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Do I Have an Eating Disorder?

Most people can understand what an eating disorder looks like in extreme cases – such as those we’ve seen on TV or on documentaries. However what is important to know is that the majority of people with eating disorders do not look like they have an eating disorder. You simply cannot tell by looking at someone if they have anorexia nervosa, bulimia nervosa, or binge eating disorder.  The cases we see on the media are one there because they are extreme cases– not because they are typical.

Anorexia Nervosa

There are two types of Anorexia Nervosa:

  1. Restricting Type
  • Losing weight or not gaining as they age in childhood or adolescence
  • Eating less, restricting, fasting, limiting food groups
  • Excessive exercise
  • Fear of gaining weight

2. Binge Eating or Purging Type

  • Eating less, restricting, limiting food groups
  • Engages in purging behavior including vomiting, laxative abuse, diuretics, or enemas
  • and/or binge eating behavior
  • Fear of gaining weight

Common triggers include stress, leaving home for school, being bullied, a breakup, social isolation, family problems such as divorce.  Risk factors include having family members with an eating disorder (especially a parent or sibling), early feeding problems, perfectionism/people pleasing, low self-esteem, and childhood sexual abuse.

Bulimia Nervosa

Bulimia Nervosa is characterized by the following:

  • Episodes of binge eating and feeling a lack of control over eating during the episode
  • Recurrent inappropriate ‘compensatory’ behaviors in order to prevent or reduce weight gain including:
    • Self-induced vomiting, laxative abuse, diuretics, or other weight management medications
    • Fasting
    • Excessive exercise

*Note that you do not need to vomit in order to be diagnosed with Bulimia, but instead utilize behaviors that eliminate/purge calories such as those listed above.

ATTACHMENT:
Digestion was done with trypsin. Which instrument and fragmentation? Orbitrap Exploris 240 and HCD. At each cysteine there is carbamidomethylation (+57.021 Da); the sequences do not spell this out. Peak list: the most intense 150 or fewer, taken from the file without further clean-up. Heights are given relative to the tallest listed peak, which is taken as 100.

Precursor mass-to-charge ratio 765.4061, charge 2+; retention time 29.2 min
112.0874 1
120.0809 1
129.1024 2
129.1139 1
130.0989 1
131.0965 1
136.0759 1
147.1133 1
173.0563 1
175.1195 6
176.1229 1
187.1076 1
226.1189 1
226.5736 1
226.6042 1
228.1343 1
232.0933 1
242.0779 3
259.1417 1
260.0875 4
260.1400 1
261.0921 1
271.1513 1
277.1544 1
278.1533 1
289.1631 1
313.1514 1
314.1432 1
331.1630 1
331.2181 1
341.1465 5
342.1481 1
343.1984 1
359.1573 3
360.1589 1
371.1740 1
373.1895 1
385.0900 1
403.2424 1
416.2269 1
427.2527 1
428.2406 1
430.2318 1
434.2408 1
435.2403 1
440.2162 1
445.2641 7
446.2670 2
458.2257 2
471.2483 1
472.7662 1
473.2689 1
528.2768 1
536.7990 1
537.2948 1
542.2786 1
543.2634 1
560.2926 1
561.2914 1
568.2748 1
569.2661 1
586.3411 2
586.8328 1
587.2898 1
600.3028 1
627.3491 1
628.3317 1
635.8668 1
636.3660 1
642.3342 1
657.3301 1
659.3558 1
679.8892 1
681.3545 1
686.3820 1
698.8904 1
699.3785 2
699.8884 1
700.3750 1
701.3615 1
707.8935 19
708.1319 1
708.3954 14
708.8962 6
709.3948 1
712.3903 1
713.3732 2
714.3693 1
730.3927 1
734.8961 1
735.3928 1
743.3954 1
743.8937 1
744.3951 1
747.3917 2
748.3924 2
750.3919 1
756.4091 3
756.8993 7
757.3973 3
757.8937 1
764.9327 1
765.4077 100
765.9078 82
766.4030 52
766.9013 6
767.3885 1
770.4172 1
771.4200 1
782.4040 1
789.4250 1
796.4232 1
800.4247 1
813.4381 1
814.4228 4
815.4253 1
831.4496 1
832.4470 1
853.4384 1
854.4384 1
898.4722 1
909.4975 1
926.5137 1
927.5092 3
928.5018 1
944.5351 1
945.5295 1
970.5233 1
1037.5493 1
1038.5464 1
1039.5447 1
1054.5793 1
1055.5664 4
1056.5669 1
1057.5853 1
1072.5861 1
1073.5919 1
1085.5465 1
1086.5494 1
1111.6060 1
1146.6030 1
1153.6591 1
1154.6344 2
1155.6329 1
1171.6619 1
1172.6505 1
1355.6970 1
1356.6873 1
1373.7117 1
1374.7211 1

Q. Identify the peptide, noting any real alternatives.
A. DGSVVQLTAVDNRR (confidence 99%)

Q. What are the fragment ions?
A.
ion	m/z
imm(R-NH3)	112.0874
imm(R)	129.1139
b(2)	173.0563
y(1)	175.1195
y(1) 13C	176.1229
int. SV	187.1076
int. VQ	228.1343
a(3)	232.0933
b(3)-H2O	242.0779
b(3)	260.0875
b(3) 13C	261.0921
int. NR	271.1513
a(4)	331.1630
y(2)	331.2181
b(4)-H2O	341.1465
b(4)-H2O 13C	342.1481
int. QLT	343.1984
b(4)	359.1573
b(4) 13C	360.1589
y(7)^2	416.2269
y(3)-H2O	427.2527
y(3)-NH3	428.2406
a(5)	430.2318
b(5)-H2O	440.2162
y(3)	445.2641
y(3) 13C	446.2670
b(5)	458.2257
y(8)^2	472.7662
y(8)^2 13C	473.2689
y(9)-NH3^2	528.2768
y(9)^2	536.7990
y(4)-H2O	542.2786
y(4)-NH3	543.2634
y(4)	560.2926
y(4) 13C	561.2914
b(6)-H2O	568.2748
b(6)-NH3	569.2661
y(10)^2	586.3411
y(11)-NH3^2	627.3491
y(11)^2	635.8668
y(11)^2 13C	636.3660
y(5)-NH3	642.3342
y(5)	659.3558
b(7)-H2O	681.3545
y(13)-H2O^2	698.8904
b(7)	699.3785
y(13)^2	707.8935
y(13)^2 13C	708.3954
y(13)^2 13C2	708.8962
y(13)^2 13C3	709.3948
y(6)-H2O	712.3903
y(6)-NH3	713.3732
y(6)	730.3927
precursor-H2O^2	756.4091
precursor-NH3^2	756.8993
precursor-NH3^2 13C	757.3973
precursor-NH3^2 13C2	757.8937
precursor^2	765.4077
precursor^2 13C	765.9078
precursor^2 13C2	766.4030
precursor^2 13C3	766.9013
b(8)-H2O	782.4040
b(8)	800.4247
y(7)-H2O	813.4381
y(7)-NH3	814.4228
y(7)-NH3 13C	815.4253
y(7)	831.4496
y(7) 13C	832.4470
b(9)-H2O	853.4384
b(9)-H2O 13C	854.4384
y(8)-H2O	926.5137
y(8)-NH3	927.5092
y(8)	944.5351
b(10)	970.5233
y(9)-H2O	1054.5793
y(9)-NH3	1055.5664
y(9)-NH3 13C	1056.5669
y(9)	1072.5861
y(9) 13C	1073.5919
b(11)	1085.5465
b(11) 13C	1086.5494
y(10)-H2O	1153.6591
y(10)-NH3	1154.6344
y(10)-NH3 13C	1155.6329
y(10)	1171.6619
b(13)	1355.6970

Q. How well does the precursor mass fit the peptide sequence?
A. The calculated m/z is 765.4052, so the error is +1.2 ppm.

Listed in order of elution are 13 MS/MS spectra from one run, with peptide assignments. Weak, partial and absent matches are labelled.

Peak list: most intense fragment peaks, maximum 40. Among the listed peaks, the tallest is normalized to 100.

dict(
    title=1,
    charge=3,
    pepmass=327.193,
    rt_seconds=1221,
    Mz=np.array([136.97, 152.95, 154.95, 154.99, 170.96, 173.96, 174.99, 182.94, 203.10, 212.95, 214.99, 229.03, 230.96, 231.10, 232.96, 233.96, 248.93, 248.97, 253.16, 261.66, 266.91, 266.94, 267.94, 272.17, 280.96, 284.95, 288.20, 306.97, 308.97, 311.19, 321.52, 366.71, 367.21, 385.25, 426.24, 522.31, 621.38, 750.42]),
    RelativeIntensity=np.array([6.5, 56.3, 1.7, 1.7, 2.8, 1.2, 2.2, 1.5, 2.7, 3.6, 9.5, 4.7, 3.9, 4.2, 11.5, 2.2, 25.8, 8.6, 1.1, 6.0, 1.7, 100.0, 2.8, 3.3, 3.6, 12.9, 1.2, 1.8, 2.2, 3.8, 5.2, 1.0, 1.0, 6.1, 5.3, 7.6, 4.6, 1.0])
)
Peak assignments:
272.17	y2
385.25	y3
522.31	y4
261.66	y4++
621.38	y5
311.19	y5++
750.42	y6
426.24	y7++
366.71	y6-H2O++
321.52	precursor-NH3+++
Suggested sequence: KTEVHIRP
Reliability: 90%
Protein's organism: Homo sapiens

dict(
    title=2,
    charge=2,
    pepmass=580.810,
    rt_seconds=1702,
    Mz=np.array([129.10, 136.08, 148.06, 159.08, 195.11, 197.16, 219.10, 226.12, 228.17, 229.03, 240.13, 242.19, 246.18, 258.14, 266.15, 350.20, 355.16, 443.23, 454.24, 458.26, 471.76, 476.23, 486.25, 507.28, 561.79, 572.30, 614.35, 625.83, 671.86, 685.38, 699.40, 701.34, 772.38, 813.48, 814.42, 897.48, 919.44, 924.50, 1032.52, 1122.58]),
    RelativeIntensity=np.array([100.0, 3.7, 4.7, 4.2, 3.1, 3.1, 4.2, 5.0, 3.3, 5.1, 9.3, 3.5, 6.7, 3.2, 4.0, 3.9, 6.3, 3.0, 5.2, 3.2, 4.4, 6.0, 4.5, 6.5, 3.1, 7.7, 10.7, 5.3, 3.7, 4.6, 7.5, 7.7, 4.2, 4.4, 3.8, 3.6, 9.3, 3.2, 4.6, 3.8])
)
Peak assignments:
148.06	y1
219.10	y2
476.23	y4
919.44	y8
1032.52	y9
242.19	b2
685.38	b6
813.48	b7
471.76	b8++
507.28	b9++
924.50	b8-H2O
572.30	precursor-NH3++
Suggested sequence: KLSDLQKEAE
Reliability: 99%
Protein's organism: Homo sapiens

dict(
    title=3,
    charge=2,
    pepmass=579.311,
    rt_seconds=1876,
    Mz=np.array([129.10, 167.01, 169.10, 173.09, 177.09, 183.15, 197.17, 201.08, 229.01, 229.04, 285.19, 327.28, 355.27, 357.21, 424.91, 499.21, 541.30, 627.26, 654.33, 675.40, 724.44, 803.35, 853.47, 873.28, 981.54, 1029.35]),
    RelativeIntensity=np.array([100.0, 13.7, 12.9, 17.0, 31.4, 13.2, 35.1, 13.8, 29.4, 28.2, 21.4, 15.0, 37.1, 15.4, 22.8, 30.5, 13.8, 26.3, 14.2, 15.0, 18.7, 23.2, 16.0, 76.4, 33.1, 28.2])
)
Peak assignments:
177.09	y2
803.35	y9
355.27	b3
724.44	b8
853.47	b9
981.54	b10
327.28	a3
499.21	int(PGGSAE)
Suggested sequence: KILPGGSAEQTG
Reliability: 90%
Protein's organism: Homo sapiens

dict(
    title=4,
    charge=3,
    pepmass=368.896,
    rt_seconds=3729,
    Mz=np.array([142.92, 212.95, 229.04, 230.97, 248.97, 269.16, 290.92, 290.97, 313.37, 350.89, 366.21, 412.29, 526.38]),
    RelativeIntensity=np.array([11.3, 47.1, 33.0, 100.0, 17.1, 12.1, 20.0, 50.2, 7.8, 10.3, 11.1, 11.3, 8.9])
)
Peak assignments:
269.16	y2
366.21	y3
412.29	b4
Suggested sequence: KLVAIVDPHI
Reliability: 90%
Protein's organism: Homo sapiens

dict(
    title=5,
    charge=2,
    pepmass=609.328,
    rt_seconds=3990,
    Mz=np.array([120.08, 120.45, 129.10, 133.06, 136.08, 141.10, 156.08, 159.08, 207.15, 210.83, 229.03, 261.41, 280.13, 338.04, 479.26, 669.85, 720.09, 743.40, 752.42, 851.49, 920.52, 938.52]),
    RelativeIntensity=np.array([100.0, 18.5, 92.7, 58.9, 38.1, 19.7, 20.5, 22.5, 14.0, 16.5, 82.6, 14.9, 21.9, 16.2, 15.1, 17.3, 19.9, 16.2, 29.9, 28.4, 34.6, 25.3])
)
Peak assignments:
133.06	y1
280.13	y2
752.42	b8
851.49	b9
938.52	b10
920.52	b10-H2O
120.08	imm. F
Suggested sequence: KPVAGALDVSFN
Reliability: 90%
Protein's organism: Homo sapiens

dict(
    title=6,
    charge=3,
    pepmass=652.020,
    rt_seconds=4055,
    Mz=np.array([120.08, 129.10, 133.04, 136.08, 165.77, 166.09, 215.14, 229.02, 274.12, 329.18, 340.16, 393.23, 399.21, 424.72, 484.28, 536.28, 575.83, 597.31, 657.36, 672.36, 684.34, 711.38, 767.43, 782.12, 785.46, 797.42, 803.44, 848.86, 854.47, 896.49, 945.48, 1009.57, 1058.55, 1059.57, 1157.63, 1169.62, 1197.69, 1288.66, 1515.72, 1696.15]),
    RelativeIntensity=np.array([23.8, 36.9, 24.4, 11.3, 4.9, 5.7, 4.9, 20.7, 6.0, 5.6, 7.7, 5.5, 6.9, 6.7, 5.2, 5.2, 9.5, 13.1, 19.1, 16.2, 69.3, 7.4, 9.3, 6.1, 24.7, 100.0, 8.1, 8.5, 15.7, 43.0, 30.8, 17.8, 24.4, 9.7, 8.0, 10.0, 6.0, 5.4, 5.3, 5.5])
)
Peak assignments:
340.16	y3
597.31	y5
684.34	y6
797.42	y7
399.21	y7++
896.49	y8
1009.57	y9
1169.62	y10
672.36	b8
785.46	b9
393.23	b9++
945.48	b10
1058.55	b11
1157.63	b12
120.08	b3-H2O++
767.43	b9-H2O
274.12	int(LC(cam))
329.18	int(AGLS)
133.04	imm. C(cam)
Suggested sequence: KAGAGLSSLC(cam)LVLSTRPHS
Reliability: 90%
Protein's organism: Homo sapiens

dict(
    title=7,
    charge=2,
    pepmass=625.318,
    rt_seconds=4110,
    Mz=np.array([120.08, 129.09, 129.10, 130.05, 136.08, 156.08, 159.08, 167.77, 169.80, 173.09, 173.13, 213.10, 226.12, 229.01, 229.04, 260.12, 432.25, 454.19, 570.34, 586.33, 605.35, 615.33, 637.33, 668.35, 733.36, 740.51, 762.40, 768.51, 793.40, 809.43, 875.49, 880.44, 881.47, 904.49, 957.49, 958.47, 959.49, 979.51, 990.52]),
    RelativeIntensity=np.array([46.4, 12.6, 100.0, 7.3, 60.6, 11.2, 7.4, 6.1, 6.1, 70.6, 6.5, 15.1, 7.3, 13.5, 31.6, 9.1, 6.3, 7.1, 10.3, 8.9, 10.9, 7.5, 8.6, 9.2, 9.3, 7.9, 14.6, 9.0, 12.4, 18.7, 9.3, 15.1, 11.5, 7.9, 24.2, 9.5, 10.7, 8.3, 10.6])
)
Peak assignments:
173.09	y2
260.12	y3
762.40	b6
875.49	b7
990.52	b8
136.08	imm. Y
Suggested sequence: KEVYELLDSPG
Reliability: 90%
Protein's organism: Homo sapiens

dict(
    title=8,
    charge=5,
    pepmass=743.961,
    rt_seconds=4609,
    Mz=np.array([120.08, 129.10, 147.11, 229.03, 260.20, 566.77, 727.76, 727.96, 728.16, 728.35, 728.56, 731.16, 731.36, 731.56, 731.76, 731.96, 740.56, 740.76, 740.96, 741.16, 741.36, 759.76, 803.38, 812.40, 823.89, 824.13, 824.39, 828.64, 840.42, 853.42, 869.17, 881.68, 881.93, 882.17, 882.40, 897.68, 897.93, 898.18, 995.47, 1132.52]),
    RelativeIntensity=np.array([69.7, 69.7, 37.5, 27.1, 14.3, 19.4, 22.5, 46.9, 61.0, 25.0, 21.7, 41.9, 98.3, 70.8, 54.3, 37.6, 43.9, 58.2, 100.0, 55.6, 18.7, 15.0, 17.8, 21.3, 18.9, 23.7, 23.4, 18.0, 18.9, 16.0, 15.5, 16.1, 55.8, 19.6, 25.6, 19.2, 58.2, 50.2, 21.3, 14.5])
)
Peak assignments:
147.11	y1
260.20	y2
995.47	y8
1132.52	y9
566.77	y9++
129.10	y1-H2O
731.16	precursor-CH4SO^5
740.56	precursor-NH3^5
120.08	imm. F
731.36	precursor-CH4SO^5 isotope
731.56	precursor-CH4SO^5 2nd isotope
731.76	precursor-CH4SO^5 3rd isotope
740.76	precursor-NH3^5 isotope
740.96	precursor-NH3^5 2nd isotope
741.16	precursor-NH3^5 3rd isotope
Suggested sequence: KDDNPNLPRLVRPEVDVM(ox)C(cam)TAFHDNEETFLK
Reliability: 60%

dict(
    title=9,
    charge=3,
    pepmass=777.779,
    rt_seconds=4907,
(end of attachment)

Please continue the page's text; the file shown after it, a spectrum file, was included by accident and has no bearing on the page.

Common triggers include extreme hunger, depression, stress or trauma, bullying, transitions at school or work, starting menses. Similar to Anorexia, risk factors for Bulimia include close family members with an eating disorder, alcoholism, low self-esteem, emotion regulation difficulties.

Binge Eating Disorder

The fastest growing eating disorder is Binge Eating Disorder is the fastest growing eating disorder and is characterized by the following:

  • Episodes of quickly eating an amount of food that is definitely larger than what most would consume in that period of time
  • A sense that you’ve lost control or cannot stop eating
  • Feeling overly full, guilty, or ashamed once the episode is over

Common triggers and risk factors include depression or anxiety, family members with eating disorders, bullying, trauma or stress, or dieting. Family members can sometimes miss a serious case of binge eating because their child or loved one is in a normal weight range.

If you think you or a loved one may have an eating disorder please reach out to our eating disorder psychologist!  We specialize in treating a wide variety of eating disorders in children, adolescents, and adults. Don’t wait! Call us today!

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Dr. Winton is the owner and clinical director at Integrated Care Clinic. She is a licensed psychologist that specializes in eating disorders, body dysmorphia, food anxiety, body image, intuitive eating, and perfectionism.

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